I just added "Divided We Stand" to the blogroll on the right. I first encountered the author, "MW", at the Freedom Democrats blog, back when the Republicans controlled the entire Federal Government. He made the case that single-party government is generally a bad thing. Single-party rule leads to extreme, unstable policies, and also facilitates corruption. Speaking to libertarian concerns, single-party rule results in greater government spending.
I generally buy his argument. What's more, I dislike fanatical partisanship, and the core of the "Divided Government" strategy is the realization that voters should treat parties as part of the system of government, rather than identifying with one or the other. However, the limitation of the strategy is that voters need to vote for parties rather than individual candidates, and we can't have a strong preference for the policies of one party over the others.
So the question that faces me in November is whether I can vote against the Democrats. This shouldn't be too hard for me -- I've voted Democrat occasionally, but have never beet terribly happy with the party or the candidates. For instance, I don't have any particular fondness for Bob Casey, but I despised Rick Santorum, so I voted for Casey in 2006 (and the Republicans had the Presidency regardless).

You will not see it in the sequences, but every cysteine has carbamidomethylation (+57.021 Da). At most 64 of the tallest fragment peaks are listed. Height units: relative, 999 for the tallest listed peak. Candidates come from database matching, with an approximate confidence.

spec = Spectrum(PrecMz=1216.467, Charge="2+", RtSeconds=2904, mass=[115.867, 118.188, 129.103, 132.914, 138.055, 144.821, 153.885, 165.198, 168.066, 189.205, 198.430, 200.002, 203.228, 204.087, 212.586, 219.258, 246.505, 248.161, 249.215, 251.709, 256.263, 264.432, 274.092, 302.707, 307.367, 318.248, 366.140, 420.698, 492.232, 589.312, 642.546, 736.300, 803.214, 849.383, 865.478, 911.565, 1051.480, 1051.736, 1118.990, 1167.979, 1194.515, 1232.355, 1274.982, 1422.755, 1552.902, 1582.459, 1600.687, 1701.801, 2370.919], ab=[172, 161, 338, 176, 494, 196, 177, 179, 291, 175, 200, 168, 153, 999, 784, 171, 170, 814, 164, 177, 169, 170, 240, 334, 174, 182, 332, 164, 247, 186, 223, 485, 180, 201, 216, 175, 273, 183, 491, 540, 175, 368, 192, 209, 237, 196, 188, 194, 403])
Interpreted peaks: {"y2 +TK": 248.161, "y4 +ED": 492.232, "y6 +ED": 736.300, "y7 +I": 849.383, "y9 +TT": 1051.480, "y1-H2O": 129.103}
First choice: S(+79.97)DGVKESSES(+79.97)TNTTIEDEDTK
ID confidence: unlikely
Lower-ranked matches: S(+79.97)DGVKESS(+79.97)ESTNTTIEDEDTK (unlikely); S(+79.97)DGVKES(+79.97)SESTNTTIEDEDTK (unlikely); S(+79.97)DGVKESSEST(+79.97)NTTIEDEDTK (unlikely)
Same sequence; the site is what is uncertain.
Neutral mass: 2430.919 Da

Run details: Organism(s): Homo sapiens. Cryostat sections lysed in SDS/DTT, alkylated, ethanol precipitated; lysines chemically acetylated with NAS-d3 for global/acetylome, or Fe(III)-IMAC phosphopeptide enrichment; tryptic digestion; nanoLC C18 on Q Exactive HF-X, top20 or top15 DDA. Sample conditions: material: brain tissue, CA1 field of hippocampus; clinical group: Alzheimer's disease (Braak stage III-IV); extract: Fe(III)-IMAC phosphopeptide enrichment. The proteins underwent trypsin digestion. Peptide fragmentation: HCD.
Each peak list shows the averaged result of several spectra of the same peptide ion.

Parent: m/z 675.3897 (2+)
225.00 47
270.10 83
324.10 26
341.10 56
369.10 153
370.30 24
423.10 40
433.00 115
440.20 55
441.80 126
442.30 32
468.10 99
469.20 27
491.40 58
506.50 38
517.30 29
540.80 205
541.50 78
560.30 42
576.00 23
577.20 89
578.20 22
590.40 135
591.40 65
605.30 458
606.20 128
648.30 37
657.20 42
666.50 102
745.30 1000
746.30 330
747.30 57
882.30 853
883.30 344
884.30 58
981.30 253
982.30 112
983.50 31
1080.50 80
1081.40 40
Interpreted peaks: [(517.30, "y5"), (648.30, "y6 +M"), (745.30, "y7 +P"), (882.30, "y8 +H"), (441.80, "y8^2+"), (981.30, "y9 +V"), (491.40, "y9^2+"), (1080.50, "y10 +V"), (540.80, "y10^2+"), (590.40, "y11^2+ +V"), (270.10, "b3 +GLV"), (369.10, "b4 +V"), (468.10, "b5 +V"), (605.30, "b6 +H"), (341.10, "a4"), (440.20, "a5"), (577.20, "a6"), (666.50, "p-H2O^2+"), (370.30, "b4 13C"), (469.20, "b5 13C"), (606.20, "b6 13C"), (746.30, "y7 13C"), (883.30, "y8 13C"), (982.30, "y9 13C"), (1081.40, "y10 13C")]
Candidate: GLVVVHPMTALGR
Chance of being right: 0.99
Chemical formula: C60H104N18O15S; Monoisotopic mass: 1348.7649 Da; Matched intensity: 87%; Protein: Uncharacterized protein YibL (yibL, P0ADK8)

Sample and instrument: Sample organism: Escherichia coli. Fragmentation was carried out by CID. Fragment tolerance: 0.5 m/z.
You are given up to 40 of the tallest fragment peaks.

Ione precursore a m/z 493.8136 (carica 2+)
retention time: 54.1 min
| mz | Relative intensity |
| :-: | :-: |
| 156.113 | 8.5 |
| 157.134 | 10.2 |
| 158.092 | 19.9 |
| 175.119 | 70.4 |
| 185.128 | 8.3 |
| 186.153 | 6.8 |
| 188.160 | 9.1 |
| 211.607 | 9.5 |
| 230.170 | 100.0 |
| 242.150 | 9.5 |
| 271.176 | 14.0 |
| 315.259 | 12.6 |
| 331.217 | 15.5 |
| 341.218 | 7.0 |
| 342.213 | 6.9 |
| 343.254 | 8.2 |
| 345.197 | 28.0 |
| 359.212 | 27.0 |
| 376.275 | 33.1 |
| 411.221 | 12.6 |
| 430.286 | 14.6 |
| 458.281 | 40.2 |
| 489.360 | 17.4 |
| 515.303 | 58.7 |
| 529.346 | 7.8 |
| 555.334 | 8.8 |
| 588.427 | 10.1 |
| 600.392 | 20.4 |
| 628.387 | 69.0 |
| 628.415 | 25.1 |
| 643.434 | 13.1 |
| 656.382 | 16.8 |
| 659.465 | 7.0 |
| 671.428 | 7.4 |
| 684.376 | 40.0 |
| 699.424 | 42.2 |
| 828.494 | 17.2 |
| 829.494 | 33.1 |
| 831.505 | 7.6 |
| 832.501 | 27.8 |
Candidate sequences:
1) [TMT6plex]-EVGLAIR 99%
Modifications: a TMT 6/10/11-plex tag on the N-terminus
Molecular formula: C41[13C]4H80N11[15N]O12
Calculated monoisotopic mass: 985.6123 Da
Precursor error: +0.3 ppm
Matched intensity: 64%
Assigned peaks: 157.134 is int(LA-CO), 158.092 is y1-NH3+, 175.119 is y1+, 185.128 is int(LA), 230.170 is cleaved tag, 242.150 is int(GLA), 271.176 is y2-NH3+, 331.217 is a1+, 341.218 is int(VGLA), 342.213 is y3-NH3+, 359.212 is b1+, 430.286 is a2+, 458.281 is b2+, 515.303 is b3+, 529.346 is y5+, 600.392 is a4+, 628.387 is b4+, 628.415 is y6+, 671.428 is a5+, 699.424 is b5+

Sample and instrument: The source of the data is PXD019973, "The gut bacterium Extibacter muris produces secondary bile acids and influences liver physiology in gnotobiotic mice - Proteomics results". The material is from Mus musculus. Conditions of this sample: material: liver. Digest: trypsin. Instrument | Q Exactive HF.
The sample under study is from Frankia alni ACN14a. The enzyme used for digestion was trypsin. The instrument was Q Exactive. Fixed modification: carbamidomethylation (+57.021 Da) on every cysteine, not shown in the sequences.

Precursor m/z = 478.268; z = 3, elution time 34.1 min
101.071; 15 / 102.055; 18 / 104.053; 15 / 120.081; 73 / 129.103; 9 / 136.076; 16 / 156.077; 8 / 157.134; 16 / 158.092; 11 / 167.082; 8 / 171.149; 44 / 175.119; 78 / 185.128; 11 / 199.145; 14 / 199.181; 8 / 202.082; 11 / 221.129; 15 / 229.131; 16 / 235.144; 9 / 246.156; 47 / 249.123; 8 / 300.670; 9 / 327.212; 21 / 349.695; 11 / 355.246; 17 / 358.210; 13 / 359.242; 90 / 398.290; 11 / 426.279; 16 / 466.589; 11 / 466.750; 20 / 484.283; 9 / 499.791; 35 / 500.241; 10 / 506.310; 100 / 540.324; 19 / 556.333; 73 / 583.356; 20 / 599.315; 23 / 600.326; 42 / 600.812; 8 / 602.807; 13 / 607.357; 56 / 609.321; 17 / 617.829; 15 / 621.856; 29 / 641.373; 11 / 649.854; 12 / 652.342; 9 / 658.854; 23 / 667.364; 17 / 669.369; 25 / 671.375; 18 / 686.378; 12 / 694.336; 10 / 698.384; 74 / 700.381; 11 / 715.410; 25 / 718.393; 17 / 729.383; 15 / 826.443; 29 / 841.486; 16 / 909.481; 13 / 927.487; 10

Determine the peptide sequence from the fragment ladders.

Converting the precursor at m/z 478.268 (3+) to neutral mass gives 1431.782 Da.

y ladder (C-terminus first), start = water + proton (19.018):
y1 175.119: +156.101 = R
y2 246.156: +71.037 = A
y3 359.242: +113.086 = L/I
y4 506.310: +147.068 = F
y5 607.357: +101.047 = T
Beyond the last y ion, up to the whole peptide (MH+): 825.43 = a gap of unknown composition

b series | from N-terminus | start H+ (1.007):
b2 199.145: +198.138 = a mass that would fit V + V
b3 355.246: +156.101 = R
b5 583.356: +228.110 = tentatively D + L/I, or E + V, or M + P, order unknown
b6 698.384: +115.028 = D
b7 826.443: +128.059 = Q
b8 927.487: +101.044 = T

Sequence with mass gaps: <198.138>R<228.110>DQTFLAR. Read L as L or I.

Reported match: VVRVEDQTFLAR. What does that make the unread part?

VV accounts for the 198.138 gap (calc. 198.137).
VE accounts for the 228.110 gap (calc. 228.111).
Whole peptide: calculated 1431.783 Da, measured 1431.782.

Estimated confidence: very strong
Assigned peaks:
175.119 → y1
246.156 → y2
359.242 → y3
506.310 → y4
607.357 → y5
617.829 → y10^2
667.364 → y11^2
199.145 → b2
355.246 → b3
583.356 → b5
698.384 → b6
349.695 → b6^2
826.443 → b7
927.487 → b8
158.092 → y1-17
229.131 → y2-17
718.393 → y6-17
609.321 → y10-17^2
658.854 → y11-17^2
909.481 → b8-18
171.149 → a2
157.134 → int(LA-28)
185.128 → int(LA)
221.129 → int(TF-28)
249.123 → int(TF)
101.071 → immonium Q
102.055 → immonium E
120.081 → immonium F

Anyway, for the upcoming election, I looked at my choices to find a Republican Congressional candidate that I could vote for. No luck.
First, there's Pat Toomey for Senate. I don't remember what I dislike about him, but he left a bad impression six years ago when he challenged Specter for the Republican nomination. I also don't care for the Democrat, Joe Sestak.
There's also the House race, so I went to Project Vote Smart to get some info on who is challenging Mike Doyle (with whom I disagree a lot); and it is Melissa A. Haluszczak. She's an unknown (no ratings from interest groups), so I check out her website. Let's see if she takes any positions that are intolerable...
Under "Issues", there is Immigration. It's the only one I look at. Straight off, she calls for a range of punitive measures against illegal immigrants. She tops it off with a call to make English the national language. As an afterthought, she notes that immigrants (legal ones) are decent people. Okay, that about does it. There is no way I could support this woman.
So I'm not going to vote for either of the Republicans, but I'm also not going to vote for either Democrat--neither of them are good enough to justify the power that the Democratic party has. I guess that I am essentially going to sit out this election, and cast a protest vote (Haluszczak doesn't have a chance anyway). The Greens have candidates for both positions, and their issue positions range from exciting to tolerable -- except for their apparent desire to eliminate private-sector employment (e.g. 32 hour work week). The Libertarians have put up a candidate for Senate, but he doesn't have any web presence yet (nor does their candidate for Governor!), which is a bad sign for their campaigns this late in the process.